8. The depictions of life in America for the slaves were some of the hardest bits to read but I am sure the reality of it must have been a thousand times harder.

9. This book was unputdownable. I never wanted to stop reading it. So if you are looking for an immersive read that you want to breeze through, this is the book for you.

10. I love history in general and any book that shows me a part of history I might not know a lot about always interests me. I sadly know only the bare minimum about African history, so this book was a treat in more ways than one.

Rating: 5/5

2017's first 5 star read for me.
I LOVED this book and I cannot recommend it enough. It is golden, searing and heart-breaking and important and you simply have to give it a read.

Monthly Favourites/// April 2017.


My April Favourites are coming very late in the day. I almost thought I'd skip this month but I did love a few things in April that I want to share/ talk about. 

So let's jump into it...

April Favourites! 

1. Reading Bengali Books All Month Long/// I really enjoyed reading only Bengali books all month long in April. 
A great way for me to make my way through a bunch of unread books on my TBR and a great way for me to celebrate Bengali New Year. 

2. Smoothie Season/// April was all about the smoothies for me. 
I drank a lot of smoothies to beat the heat and on days I wanted to skip breakfast. 
My favourite smoothie was a Banana-Peanut Butter-Chocolate smoothie that I whipped up the most.
I also am still madly in love with my Good Earth Mug! 

3. Summer Dressing/// I loved wearing Indian clothes in the most spring colours all month long. 
Indian summers can only be survived by donning Indian fabrics. Cotton, mul, linen and easy breathable clothes. 

4. Silver Shopping/// April also included some delightful silver shopping, which is pretty much one of my favourite things to do! 
We took a friend to our favourite silver shop in Colaba and we bought some beautiful additions to our jewellery boxes too! 

5. Favourite Bag/// I finally did what I meant to do for months and months! 
I DIY-ed my black backpack from Forever 21 with a bunch of stickers I got from H&M. 
I love how it turned out. So much better than paying a ton of money for a backpack with stickers and patches on it. Might as well put on stickers I like. And this was easy and so customisable. 

6. Krishnachura aka Gulmohar/// April means that my city and pretty much all of India is covered with the bright orange/red blooms of the Gulmohar. A sight that always brings me joy. I am so lucky that the area around my home is full of Gulmohar trees that come alive this time of the year! 

7. Kindle Cover/// My sister picked up this gorgeous bag from Janpath in Delhi. 
I've been using it as a cover for my Kindle. I love it's bright colours and the embroidery. 

8. A Tin of Pins/// I bought so many beautiful pins and badges in April and it makes me so happy.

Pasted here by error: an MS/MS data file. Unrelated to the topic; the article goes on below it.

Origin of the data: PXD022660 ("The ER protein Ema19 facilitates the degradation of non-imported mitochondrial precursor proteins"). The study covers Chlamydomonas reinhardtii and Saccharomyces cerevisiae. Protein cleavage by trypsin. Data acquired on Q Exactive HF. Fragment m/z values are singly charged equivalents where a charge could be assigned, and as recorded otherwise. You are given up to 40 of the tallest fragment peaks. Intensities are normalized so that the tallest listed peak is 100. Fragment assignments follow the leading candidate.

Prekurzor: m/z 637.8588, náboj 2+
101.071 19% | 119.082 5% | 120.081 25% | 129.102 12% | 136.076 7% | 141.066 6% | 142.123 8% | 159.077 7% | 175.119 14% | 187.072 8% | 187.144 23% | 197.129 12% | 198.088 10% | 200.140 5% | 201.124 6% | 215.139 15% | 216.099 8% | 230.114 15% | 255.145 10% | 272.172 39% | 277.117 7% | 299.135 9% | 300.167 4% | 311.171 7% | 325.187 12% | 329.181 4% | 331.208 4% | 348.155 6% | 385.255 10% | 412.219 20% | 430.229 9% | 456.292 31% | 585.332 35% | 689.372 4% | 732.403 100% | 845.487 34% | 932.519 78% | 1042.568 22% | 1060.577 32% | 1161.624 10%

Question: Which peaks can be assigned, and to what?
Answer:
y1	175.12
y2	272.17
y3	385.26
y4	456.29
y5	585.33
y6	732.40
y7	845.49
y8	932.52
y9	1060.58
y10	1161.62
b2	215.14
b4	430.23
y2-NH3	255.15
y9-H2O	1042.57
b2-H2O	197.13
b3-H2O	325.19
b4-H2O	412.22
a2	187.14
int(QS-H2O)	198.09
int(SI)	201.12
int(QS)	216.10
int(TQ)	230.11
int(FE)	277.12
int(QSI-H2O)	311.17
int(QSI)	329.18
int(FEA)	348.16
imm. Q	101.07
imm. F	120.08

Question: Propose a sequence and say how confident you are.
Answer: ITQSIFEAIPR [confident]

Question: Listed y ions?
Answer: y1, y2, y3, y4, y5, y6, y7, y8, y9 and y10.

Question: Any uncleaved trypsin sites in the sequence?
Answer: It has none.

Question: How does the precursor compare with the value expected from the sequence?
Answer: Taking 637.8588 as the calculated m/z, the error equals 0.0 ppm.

Most of the pins are from Lifestyle and H&M. 

April was a good month. 
A hot month full of little joys and good books and spending time with people I like. 
I had ate good food, read good books and had the house to myself for 3 days during which I painted and art journaled to my heart's content. 
April you were good! 


Monday, 22 May 2017

Monday Moods: Bujo for May 2017.


I have been meaning to dip my toes in the Bullet Journaling (Bujo) world for a while now. 
But the traditional way to doing it, what with keys and symbols and the like seemed way too intimidating. So I kept away. 
To be fair, I think I did my own little version of Bujo all though 2014, when every 3 months I'd move into a new journal and make it my own. I didn't have a traditional planner all year around and by the end of 2014, I had used by some 4-5 empty notebooks of mine, which was my main goal in going planner-less. 

But for this year, starting in May I felt really inspired to Bujo in a small way and see how I felt about it. 

Here is my basic Bujo set for May. 

This is the notebook I've chosen for my Bujo this month. 
It's a passport sized notebook I got from Filter from a brand called Literarian. 
It has both single ruled and grid paper. 
The paper quality is decent, it can take gel pens but is not too good with markers and ink pens. 

Some supplies to prettify my front pages. 
I used single stickers and sticker sheets to add some colour and cutesy. 

How cute is this girl?! 

My front page and front flap all decorated. 
The pineapple and watermelon are sticky notes from Accessorize. 

While I did skip the traditional key, I did make one..which is colour based to differentiate between the areas in my life. 
I do need to add some more for personal chores and things. 

Some examples of how my pages look like. 
I've kept things very minimal, using only Washi Tape to decorate. 
I love having a daily to-do list and little lists to keep track of my life. 

Now for some supplies...

I am using a basic black pen to make the lists.
The coloured pens to colour code, the pens are from Muji. 
And I use a plethora of Washi Tapes. 

Verdict: I am really enjoying this method of planning. And I will have a separate Bujo set-up for every month from now on out. 
It is tiny and easy to maintain and you can personalise it just as easily. 
A win-win.
I am still using my Kikki K as my main planner, and I have no intention of giving up on it and wasting it. 
I use that to set goals and keep track of things and I also chart my mood and use it as a gratitude journal. So that is staying put. 
My Bujo will be just an additional planning tool and is basically my place to keep my daily To-Do list. 


I will share my Bujo antics for the rest of the year on a blog as well. 

I am really enjoying this style of planning! 

Sunday, 21 May 2017

Book Review: City of Death by Abheek Barua.

Book: City of Death